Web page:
Homework Helpers: Physics

2 Forces and the Laws of Motion

 

Lesson 2–3: Newton’s Second Law of Motion

One of the implications of the law of inertia is that no force is necessary to keep an object in uniform motion. A spaceship crossing the vast space between galaxies would not need to burn fuel to maintain constant velocity. Its own inertia is all the ship would require to continue moving at a steady speed in the same direction. Expending fuel would be necessary, however, if the pilot of the ship wanted to speed up, slow down, or change directions. Why is that the case? Newton’s second law of motion!

What do you call it when an object speeds up, slows down, or changes direction? If you said a “change in velocity,” you would be correct. What is another word for a change in velocity in a particular period of time? Acceleration. Why would the spaceship need to burn fuel to accelerate? Newton’s first law tells us that in the absence of an unbalanced force, an object in motion will continue in uniform motion. What is the effect of an unbalanced force on the same moving object? An acceleration.

Newton’s second law of motion, the law of acceleration, states that the acceleration an object experiences is directly proportional to the unbalanced force acting on it, and inversely proportional to its own mass. Mathematically, this statement could be expressed with the following formula:

Once again, we can think of many real-life examples that support this law. If you push hard on an object, it moves away from you faster than if you push gently on it. That is because the acceleration that the object experiences is directly proportional (as one goes up, the other goes up) to the force you exert on it. If you use the same amount of force to push a light object as a heavy object, the light object will move away from you with a greater velocity. This is because the acceleration that an object experiences is inversely proportional (as one goes up, the other goes down) to the mass of the object. Both acceleration and force are vector quantities, requiring numbers, units, and direction to describe them completely. It should also be noted that the acceleration that an object experiences is in the same direction as the net force acting on it.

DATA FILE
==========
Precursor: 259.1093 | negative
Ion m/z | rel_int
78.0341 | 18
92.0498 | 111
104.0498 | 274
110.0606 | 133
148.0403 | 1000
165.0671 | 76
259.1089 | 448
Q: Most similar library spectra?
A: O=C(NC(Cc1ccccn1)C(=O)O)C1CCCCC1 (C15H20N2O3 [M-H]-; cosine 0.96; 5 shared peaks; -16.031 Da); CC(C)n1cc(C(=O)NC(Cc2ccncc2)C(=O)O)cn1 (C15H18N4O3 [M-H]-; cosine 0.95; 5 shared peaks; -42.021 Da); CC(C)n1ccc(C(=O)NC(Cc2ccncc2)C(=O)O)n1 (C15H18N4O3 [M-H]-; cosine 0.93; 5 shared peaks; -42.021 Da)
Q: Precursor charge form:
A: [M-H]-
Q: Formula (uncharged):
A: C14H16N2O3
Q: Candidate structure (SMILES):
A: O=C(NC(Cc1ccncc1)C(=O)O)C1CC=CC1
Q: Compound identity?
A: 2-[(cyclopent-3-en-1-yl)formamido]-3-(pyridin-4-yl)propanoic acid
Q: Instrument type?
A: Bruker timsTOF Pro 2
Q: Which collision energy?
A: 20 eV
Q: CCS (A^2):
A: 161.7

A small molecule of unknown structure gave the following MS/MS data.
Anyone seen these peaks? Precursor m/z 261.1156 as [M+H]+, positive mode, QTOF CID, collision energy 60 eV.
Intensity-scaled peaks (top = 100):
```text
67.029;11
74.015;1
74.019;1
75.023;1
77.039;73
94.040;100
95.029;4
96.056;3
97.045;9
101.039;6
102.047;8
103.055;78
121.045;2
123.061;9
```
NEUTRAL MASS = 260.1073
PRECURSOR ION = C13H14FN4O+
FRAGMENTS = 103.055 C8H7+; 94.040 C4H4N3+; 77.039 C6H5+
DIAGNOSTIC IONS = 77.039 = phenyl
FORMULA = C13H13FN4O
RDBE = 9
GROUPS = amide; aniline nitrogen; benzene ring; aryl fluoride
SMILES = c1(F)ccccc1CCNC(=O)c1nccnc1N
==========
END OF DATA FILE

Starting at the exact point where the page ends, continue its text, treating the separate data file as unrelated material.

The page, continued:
Newton’s second law is usually shown with the symbol for force isolated on one side of the equal sign, as in Fnet = ma or simply F = ma, where the F is assumed to mean “net force.” This seemingly simple formula is very important to your study of physics. Tattooing it onto your body might be a little extreme, but you should become so familiar with it that you come to know it like “the back of your own hand.” It is that important!

Newton’s Second Law
The Law of Acceleration

The acceleration an object experiences is directly proportional to the net unbalanced force exerted upon it and inversely proportional to its mass.

F = ma


In Lesson 2–1 we defined a force as a push or a pull. Newton’s second law shows us that we can also define a force as the product of mass and acceleration. When we multiply the units of mass (kg) by the units of acceleration (m/s2) we get kg · m/s2. Rather than write all of these units every time we describe a force, a derived unit called the newton (N) has been created. It is also important to keep in mind that force is a vector unit, so a direction must be included in a complete description. In many problems, however, no direction will be mentioned. In these cases you are only working with the magnitude (numbers and units) of the force, not direction.

Many of the problems that you encounter in your physics class can be solved with, or at least partially solved with, Newton’s second law. In fact, there is a good chance that there is no other formula that you will use more in physics this year than this one! If your teacher calls on you in class and asks how you should go about solving a motion problem that you don’t know how to start, try saying, “Can we use Newton’s second law of motion?” Chances are, you probably can! Let’s go over some examples of problems that can be solved with this formula.